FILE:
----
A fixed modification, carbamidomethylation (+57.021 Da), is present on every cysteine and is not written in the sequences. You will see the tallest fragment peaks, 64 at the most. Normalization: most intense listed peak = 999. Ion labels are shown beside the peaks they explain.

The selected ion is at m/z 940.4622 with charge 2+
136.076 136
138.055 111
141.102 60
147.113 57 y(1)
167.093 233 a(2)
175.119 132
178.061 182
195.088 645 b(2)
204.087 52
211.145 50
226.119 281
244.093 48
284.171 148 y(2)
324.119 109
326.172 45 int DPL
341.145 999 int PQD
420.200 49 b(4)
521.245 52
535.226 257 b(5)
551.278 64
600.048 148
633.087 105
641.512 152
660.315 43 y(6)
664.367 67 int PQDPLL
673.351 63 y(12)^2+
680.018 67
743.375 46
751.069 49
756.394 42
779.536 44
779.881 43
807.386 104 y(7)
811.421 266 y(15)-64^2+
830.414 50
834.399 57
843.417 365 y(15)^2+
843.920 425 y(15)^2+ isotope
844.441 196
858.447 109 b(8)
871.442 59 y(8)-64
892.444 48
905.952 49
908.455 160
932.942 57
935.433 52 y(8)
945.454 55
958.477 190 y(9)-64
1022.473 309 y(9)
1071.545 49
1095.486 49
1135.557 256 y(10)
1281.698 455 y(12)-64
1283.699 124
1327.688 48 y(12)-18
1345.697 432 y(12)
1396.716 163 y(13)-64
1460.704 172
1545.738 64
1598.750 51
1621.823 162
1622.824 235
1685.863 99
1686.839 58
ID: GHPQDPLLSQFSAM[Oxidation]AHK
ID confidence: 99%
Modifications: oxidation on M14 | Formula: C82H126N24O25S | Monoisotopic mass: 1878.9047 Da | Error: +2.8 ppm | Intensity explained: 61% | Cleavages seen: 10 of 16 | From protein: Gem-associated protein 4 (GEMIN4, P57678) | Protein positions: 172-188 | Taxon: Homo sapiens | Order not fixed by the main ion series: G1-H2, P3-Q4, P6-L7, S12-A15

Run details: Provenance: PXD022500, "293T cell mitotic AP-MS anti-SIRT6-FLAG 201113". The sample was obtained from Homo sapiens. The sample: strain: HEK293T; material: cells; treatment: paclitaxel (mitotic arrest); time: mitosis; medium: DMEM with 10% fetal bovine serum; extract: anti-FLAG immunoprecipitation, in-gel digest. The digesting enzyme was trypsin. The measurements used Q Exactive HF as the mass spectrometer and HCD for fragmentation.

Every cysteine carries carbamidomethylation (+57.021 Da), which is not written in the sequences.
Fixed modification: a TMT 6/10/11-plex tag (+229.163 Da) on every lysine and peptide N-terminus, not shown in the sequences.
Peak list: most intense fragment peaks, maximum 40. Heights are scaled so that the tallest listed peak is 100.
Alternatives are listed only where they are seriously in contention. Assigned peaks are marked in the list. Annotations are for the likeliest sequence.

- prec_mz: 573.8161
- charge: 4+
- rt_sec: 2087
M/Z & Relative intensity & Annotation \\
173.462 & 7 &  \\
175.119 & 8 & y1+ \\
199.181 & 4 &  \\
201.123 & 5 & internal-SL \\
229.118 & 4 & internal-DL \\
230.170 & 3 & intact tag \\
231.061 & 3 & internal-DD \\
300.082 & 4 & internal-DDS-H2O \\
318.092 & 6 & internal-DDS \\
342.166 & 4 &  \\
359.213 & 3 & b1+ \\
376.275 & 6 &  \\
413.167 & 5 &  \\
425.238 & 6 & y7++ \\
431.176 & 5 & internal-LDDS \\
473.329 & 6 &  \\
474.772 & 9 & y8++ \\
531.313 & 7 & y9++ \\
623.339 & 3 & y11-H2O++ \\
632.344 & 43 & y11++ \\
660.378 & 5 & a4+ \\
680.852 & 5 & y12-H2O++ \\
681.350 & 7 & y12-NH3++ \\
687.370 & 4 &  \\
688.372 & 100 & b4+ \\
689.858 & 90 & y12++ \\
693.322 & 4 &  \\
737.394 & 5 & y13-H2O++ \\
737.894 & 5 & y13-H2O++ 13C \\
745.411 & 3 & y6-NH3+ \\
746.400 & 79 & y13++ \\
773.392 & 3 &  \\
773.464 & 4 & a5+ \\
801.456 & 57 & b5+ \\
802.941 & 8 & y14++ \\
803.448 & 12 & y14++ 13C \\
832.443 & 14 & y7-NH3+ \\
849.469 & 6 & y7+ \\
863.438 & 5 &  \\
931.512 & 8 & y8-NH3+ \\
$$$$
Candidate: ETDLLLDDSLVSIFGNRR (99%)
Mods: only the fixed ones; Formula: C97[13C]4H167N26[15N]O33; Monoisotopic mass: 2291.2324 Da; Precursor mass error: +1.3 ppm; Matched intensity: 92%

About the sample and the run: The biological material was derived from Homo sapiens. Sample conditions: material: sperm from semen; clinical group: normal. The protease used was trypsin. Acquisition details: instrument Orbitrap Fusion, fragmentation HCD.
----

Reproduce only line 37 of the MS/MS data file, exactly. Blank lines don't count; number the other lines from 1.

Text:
830.414 50